This is how we have constructed a framework that supports outstanding results. What is inspected gets focused on. That attention results in expectations being met and exceeded. Exceeding expectations is the achievement of our goal.

Blog content by Jeanette Ruscittiand Susan McPeak

Building an Outstanding Team from The Inside Out

Posted on April 9th, 2019

By Yong Held, Director of Human Resources

The REMM Group has gained tremendous rewards looking inward to fill positions, rather than immediately seeking new talent when a position opens up. The benefits that this has meant for us and for our associates is worth celebrating. It is a key component that has allowed us to deliver exceptional service while growing rapidly. It is also one of the highlights of our extraordinary culture.

 Leaders on the Move:

Our corporate culture of Going Beyond, Creating Value is critical to us at The REMM Group. We are in the service industry—serving our clients and also their clients. People that are willing to go above and beyond do so partly because it’s there nature and partly because we nurture an environment that supports that.

Diana Shelley is a good example of a person that came into our company and hit the ground running. She came to us with 10 years of on-site experience at multifamily properties. We had three properties in Coachella Valley, where she lived, that were in transition. Diana started as leasing director for all three properties and as we moved them through the process of disposition, Diana became business manager in progression at each of the properties, each time requiring a move.

This showed a huge about of flexibility and willingness to be where we needed her, when we needed her. When an opportunity opened at corporate for a Training Manager, we offered the opportunity to Diana. She packed up her family and moved once more, this time from Coachella Valley to Orange County and our corporate office.

Diana’s positive attitude and creativity were obvious to all at our corporate office. She embodied the spirit we want front and center with all our clients and so her journey continued when we moved Diana back out into the field as an Area Manager. She spent a year and a half in that position and secured her real estate license at the same time. This allowed us to move her up once again to Regional Manager.

Diana Shelley,
Senior Regional Manager

As Regional Manager, Diana lead the company with the most successful portfolio including highest occupancy and lowest availability week after week. Diana was recently made a Senior Regional Manager guiding other Area Managers so they too can follow her path.

In just six years, Diana had stair-stepped her way into a top position in our company. Anyone that has worked around Diana will tell you that she pulled everyone up around her as well. When people ask us how we have managed to grow our company so quickly without losing our ability to deliver exceptional service and provide outstanding results, the answer is because of associates like Diana.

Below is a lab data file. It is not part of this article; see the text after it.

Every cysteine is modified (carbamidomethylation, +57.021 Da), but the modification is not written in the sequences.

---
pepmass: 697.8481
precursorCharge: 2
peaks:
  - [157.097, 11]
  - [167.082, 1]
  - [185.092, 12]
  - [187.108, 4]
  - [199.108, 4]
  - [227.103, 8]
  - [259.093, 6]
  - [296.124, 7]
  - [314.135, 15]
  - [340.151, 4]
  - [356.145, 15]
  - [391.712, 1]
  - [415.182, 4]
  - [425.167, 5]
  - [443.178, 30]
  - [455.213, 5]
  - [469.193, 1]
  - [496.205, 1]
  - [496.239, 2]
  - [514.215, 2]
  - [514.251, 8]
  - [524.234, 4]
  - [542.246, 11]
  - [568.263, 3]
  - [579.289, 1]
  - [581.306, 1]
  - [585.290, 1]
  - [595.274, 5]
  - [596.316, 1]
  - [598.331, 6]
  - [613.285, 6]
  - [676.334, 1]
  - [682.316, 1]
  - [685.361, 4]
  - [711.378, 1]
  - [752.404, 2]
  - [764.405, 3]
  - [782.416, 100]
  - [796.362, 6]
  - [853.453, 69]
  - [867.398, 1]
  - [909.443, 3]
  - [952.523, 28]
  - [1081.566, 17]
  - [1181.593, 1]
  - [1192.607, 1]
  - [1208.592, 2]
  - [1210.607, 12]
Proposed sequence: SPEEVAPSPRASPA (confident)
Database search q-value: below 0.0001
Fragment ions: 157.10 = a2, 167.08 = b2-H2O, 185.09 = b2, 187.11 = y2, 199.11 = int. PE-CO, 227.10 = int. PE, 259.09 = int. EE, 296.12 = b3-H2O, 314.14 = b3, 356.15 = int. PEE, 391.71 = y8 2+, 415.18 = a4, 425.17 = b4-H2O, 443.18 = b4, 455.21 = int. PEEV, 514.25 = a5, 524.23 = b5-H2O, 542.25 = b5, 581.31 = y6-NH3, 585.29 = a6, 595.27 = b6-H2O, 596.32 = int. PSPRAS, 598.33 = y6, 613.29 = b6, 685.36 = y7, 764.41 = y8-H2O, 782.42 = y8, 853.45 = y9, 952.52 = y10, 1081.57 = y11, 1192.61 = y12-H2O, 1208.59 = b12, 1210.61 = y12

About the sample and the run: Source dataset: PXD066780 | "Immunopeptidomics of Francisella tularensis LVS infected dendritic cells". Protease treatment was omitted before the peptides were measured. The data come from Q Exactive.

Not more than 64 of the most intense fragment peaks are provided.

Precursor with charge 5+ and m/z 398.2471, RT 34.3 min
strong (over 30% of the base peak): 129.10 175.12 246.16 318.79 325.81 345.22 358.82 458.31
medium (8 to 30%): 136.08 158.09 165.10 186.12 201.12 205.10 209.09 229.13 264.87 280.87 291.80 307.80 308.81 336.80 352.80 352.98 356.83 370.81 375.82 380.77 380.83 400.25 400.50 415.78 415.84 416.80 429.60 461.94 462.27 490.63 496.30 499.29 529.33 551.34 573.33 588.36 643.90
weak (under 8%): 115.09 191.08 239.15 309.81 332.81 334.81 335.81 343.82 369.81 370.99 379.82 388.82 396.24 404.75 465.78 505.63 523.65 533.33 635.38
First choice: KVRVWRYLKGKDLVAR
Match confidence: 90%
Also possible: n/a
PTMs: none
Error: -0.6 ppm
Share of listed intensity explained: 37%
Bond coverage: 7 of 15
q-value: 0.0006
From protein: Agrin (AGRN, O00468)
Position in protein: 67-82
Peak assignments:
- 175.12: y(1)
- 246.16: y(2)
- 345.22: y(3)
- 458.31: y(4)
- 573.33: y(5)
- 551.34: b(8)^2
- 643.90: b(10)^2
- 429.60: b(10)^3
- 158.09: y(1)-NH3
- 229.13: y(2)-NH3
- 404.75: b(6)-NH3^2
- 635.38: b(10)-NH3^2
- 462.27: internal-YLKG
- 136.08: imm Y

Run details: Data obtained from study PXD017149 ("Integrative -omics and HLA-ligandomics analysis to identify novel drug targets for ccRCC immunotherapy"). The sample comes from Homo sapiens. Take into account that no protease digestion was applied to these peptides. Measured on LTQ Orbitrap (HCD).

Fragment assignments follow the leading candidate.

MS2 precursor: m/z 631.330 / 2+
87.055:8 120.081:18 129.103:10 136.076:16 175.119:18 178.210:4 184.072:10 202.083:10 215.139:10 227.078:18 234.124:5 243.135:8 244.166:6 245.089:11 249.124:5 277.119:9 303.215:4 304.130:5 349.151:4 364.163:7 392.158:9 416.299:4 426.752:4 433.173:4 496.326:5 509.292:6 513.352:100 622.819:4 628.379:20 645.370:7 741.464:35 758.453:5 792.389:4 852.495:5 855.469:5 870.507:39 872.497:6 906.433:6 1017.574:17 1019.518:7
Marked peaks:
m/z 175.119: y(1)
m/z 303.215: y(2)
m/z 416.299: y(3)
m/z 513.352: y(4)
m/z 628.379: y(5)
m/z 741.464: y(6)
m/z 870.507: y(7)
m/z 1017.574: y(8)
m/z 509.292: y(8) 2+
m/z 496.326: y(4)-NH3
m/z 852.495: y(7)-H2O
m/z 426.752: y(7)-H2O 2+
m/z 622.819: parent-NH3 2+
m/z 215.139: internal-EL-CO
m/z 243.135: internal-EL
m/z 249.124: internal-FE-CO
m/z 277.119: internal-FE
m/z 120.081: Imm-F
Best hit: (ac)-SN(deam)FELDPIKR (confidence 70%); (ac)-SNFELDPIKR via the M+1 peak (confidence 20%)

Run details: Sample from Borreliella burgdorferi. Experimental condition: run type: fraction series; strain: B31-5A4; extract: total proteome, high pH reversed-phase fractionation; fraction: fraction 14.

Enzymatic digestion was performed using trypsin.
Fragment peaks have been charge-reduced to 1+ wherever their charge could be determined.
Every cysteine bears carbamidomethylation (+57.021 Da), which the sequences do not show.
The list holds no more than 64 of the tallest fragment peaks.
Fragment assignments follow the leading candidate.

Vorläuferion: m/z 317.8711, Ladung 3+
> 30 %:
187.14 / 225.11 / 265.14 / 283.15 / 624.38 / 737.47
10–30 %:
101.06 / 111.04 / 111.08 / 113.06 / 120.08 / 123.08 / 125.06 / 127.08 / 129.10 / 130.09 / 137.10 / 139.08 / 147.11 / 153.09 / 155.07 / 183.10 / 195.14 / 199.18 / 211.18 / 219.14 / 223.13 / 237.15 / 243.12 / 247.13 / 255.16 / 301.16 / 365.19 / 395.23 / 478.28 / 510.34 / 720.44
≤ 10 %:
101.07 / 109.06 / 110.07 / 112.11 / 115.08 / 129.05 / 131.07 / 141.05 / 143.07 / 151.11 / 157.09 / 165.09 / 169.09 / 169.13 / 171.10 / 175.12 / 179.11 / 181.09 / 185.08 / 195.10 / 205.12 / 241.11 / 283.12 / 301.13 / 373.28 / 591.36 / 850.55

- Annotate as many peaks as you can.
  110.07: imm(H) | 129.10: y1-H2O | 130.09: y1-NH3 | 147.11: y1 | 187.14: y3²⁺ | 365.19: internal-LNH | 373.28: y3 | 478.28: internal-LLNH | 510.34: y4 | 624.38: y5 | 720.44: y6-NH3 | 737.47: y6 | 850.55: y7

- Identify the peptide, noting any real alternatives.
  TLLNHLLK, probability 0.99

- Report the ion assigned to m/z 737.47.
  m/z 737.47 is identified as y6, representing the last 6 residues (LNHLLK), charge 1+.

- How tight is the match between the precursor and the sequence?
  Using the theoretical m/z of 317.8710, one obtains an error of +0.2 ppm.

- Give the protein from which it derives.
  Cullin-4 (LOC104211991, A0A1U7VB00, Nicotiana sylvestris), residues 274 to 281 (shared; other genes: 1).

Every Associate’s Employment Path is Unique:

Caron Wilson,
Commercial Regional manager

Not every employee is ready for the kind of journey that Diana has taken, some fulfill a different role for The REMM Group and we fulfill a different role in their lives. Caron Wilson is an associate that began working for The REMM Group in 2002; 12 years before the current owners bought the company in 2014. Caron was an Assistant Commercial Property Manager and in that position, she developed a depth of experience that gave The REMM Group stability and continuity. This stable position worked for Caron and the balance she wanted in her life. She was periodically offered the opportunity to advance, but until last year, Caron was satisfied in her assistant’s position and felt adequately challenged.

As Caron says, “This is property management—it’s never boring. There is always something new to challenge you.”  While the company grew and changed around her, Caron stayed, adjusting to the developing culture and helping to build it with her positive attitude and attention to detail. Last year, after 16 years assisting our Commercial Managers, Caron accepted our offer of Commercial Regional Manager. She said the timing felt right.

A Management Structure That Supports Employee Advancement:

In the new position Caron reported her greatest challenge has been learning to delegate. She found the support she needed to develop the skill by getting input from her Regional Director. This is how we have designed our company to work. We have created a hierarchy of positions: Area Managers get supported by Senior Regional Managers, Regional Directors support the Regional Managers. Similar structures are in place throughout the company. Everyone knows who they can turn to for input, ideas, and techniques to help them excel.